Late night delivery drivers: Stories of inappropriate tips, animal carcases

Kendall Krautsack

Many college students relish the luxury of late night food delivery, and living in a college town allows for an abundance of places to order from. With all of the ridiculous things that can happen in the late night and early morning, food workers and delivery drivers have nearly experienced it all.

“We see a lot of interesting characters because of the drunken flow from Old Town,” said Eric McRae, a delivery driver for Cheba Hut.


McRae said he often times gets offered tips in the form of marijuana, dabs or alcohol.

“One time I was asked to do a keg stand, but I had to decline,” McRae said.

Paul Gibeau, a senior studying health and exercise science, delivers for Mama Roni’s.

“Once I knocked on a door and heard a faint voice telling me to come in but I didn’t want to just walk in,” Gibeau said.

An older man who appeared to live alone came to the door a few moments later.

“I felt bad because he had to get out of his wheelchair and get to his walker to answer the door.”

As the man signed his receipts, Gibeau searched for somewhere to put the pizza.

“His place was a mess so I really had nowhere to put the pizza box. So I spent the next 15 or so minutes cleaning off his counter and throwing away a bit of trash and wiping off the counter and then helped him get back in to his wheelchair,” Gibeau said.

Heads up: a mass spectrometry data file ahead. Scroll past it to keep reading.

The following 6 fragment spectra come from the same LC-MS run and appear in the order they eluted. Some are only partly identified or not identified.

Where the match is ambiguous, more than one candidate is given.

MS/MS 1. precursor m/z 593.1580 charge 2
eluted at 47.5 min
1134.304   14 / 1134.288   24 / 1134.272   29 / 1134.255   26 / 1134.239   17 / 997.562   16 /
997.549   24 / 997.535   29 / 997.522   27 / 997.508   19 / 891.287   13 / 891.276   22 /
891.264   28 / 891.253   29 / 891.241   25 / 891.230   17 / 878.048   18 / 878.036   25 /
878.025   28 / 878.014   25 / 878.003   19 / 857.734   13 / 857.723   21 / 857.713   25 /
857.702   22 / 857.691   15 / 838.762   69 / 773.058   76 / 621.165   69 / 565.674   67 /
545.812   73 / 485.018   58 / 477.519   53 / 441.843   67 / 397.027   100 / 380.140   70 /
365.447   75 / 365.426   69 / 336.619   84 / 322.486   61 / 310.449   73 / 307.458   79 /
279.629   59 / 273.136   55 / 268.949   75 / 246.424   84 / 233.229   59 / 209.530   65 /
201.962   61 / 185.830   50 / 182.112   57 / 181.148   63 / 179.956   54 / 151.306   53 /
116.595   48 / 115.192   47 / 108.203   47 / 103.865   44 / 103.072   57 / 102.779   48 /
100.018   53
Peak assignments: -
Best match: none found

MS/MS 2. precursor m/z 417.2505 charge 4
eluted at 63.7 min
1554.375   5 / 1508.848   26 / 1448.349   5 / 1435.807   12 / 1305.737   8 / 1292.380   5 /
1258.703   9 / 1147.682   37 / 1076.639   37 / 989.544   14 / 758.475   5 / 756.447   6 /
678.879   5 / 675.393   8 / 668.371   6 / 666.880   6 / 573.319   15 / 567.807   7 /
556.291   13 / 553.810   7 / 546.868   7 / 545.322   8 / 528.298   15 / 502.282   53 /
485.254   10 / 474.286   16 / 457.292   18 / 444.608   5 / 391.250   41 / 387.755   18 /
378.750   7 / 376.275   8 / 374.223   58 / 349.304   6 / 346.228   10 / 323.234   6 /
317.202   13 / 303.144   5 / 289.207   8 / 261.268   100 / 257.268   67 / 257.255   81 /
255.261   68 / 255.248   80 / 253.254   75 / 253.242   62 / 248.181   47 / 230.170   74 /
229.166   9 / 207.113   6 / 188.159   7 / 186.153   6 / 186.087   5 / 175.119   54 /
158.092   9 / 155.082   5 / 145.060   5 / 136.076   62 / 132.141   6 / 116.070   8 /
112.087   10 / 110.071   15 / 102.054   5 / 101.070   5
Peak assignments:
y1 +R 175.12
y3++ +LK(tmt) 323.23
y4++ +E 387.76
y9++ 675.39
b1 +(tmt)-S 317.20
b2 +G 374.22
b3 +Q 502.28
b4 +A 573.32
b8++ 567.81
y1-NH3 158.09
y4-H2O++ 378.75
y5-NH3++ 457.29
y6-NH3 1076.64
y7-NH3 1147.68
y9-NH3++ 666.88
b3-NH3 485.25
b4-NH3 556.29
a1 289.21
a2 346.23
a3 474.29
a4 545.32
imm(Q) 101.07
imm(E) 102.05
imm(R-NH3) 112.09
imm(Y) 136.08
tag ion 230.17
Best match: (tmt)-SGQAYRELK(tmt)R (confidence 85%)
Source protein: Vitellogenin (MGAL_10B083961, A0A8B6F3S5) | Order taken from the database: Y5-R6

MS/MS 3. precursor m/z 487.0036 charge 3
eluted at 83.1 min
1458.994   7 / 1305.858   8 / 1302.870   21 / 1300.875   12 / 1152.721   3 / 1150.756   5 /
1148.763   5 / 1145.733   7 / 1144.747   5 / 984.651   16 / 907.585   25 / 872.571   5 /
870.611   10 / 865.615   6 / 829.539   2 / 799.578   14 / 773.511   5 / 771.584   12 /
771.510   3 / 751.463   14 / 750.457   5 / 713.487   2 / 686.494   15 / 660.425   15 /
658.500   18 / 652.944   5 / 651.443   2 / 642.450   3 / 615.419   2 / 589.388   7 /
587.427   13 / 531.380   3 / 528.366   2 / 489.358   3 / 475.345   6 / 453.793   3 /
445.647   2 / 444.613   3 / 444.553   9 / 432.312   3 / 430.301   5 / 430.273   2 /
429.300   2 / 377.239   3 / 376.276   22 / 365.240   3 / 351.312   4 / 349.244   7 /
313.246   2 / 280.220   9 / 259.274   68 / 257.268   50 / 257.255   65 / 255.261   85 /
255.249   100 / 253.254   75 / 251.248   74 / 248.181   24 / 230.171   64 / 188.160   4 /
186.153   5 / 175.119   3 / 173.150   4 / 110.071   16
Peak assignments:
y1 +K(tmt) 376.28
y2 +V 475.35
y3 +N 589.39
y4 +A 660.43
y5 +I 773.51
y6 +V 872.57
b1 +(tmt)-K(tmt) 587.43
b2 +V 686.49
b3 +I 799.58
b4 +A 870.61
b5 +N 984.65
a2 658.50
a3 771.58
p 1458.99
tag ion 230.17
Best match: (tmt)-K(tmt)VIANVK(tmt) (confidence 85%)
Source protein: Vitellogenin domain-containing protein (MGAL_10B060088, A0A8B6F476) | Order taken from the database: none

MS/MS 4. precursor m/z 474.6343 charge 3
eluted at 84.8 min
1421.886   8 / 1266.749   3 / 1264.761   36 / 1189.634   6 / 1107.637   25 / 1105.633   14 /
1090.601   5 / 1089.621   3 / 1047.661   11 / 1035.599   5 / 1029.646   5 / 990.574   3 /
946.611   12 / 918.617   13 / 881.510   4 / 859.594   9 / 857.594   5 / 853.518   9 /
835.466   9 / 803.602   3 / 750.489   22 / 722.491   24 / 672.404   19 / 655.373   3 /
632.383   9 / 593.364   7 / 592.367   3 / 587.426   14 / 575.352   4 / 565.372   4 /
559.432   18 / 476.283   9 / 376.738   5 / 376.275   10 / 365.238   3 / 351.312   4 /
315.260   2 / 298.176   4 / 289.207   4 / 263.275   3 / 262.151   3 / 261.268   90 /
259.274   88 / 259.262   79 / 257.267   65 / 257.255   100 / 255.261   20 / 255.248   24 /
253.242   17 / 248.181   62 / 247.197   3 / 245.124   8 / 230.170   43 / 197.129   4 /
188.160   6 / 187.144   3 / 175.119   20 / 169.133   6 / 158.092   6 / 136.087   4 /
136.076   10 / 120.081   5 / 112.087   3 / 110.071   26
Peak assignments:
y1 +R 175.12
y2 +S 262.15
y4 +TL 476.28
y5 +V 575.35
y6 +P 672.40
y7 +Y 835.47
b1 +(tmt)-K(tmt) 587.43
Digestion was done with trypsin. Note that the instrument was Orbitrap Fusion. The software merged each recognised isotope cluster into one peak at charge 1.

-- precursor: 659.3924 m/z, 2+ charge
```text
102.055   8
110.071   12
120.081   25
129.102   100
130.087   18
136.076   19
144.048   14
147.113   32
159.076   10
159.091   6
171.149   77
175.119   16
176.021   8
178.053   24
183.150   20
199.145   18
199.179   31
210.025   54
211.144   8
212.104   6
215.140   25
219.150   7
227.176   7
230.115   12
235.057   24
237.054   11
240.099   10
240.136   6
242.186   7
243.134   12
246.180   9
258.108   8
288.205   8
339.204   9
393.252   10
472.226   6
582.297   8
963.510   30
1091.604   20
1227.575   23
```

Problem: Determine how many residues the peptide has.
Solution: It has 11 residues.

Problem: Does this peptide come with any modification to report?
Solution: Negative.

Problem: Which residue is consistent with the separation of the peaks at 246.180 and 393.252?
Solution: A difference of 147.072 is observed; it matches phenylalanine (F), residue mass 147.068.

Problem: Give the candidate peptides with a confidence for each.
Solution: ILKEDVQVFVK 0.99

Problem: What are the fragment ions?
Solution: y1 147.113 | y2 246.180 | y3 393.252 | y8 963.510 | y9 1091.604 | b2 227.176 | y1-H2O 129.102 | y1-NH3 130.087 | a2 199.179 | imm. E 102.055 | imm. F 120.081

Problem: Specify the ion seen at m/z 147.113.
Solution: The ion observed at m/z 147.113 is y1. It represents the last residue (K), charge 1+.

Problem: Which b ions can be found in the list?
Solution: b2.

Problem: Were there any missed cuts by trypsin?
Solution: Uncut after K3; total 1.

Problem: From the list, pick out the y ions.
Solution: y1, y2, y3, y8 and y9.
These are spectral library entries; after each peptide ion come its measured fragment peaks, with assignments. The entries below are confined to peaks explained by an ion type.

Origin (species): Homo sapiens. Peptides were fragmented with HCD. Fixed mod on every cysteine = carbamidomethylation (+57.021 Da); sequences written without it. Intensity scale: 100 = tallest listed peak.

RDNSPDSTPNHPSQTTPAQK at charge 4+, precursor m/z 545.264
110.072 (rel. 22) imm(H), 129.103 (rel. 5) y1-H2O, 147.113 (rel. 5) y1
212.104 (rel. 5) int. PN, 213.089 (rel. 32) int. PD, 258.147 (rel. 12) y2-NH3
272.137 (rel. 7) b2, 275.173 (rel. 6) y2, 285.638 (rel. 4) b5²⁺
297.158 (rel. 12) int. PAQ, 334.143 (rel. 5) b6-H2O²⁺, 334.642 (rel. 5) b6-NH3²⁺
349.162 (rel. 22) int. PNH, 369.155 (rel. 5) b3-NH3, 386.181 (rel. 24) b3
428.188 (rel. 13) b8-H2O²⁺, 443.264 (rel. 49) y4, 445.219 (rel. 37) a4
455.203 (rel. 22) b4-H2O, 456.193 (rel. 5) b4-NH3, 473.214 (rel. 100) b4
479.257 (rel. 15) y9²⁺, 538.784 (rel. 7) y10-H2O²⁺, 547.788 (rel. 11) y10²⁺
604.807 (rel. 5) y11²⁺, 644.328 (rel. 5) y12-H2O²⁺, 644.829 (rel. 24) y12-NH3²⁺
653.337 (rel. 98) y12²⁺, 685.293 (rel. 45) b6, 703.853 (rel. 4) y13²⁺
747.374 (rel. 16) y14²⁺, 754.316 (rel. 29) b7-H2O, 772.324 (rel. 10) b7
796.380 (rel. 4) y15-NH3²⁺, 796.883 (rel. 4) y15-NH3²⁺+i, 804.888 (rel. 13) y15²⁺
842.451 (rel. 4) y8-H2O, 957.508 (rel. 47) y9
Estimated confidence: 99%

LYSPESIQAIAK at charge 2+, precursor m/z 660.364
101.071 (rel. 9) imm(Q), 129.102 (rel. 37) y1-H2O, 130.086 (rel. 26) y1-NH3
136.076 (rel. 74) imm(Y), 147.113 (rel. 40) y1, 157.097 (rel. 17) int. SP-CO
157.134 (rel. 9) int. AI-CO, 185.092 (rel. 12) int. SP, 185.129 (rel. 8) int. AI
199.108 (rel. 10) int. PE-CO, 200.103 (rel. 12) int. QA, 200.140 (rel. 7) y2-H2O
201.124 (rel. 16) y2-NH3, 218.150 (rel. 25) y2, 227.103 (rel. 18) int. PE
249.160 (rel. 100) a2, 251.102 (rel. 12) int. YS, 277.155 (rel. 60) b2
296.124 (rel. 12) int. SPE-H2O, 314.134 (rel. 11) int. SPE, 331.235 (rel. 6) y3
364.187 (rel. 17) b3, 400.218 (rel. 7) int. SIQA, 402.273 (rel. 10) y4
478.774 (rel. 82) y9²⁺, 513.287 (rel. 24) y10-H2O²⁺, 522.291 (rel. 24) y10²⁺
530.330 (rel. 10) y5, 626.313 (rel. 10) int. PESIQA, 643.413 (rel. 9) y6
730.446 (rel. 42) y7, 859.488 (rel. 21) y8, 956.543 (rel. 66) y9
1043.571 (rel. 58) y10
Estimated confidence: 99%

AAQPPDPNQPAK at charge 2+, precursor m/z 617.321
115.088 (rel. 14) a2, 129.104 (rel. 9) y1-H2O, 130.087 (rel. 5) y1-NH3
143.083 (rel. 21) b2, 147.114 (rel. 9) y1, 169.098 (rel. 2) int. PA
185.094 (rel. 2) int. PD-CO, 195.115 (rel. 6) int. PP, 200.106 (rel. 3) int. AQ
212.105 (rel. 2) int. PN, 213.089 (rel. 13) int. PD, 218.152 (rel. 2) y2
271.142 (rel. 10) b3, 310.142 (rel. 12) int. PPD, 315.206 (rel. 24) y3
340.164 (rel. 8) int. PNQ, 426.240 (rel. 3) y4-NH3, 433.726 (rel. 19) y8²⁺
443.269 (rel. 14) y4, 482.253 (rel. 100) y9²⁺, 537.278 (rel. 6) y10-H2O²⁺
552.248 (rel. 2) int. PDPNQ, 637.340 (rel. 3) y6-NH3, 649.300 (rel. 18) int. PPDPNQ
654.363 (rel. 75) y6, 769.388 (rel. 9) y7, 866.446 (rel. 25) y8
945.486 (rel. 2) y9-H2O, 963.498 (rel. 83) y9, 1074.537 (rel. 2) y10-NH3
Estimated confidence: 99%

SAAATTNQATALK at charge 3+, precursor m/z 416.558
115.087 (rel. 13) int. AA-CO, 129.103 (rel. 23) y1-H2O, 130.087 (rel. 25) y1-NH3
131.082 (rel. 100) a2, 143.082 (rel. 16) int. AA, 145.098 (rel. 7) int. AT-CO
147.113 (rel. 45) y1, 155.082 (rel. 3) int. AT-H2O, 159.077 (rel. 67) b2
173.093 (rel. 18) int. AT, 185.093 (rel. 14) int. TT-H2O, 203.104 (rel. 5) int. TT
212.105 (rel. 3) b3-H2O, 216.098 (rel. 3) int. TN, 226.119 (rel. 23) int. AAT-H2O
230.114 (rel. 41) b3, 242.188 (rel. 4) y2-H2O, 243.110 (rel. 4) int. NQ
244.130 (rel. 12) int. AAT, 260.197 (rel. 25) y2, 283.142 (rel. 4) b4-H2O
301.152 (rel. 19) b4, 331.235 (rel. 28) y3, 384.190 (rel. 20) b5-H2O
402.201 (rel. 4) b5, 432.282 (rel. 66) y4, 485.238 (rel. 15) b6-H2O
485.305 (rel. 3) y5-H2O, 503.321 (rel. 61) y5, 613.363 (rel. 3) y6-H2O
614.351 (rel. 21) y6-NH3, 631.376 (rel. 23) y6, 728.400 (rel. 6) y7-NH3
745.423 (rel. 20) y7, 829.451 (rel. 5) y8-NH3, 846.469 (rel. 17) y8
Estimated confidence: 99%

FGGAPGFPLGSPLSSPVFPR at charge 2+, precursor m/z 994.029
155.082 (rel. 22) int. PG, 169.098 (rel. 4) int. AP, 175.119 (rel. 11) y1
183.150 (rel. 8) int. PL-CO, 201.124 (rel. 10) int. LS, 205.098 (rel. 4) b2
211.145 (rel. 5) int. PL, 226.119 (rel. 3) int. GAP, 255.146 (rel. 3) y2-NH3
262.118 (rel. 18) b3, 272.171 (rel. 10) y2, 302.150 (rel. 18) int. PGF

Gibeau then set up a tray and napkins for the man to eat his meal.

Brady Demmon, a senior studying construction management and a delivery driver for Blackjack Pizza, had an experience that went above and beyond the usual delivery driver fare.


He recounted a shift in which a customer called and asked for a “special pizza.”

The voice on the other end asked for four pepperoni pizzas with the pepperonis arranged in a triangle, and then asked him to put a fake address into the system, promising to text the real address later and provide a large tip if Demmon complied.

“At this point, I was a little worried but also curious as to what this could possibly be for, and tips were my main source of income, so I decided to bite,” Demmon said.

As the last delivery of the night, Demmon headed toward the address he received.

“As I started to get close, I noticed that it seemed to be in the middle of nowhere and I almost turned around, but then I got a text that said, ‘You will see a gate and one of our members will escort you in,'” Demmon said.

Demmon described pulling up to a barn-like structure and following a man dressed in all black inside. The man thanked Demmon for taking his order, saying that no other delivery service would comply with their requests.

“There were animal carcasses pinned around the walls and candles were lit. People were kneeling and praying on the ground and I could see the symbol of the triangle they asked me to make,” Demmon said.

Demmon said he was shaken by the experience.

“I hadn’t told anyone of this for a while, since they had my number, but one day I decided to check the address again and went down to the barn and it was all torn down, so I am unsure of what happened to them,” Demmon said.

While many delivery drivers may not have experiences as dramatic as those Demmon described, they often put up with a lot for people who make their money solely on tips.

Collegian Reporter Kendall Krautsack can be reached at or on Twitter @keni444.